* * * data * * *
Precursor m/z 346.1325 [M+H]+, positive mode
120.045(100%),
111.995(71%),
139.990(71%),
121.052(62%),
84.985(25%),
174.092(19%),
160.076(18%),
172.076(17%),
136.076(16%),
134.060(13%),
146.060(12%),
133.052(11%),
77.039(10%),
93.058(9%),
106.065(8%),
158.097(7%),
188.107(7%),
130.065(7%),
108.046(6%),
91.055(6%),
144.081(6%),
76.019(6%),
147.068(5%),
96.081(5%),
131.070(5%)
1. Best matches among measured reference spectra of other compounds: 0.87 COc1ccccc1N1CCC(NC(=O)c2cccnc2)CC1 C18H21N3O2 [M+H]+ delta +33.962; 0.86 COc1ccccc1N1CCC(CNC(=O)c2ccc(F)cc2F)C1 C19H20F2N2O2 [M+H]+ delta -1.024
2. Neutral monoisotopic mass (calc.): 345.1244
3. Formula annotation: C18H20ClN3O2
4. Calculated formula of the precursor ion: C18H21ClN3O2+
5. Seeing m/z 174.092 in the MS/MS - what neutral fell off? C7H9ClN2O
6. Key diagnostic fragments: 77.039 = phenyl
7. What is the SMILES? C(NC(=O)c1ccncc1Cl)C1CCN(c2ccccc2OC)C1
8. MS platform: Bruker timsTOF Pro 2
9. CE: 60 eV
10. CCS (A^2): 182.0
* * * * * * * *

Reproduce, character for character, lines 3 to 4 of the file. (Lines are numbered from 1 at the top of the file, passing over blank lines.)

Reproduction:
111.995(71%),
139.990(71%),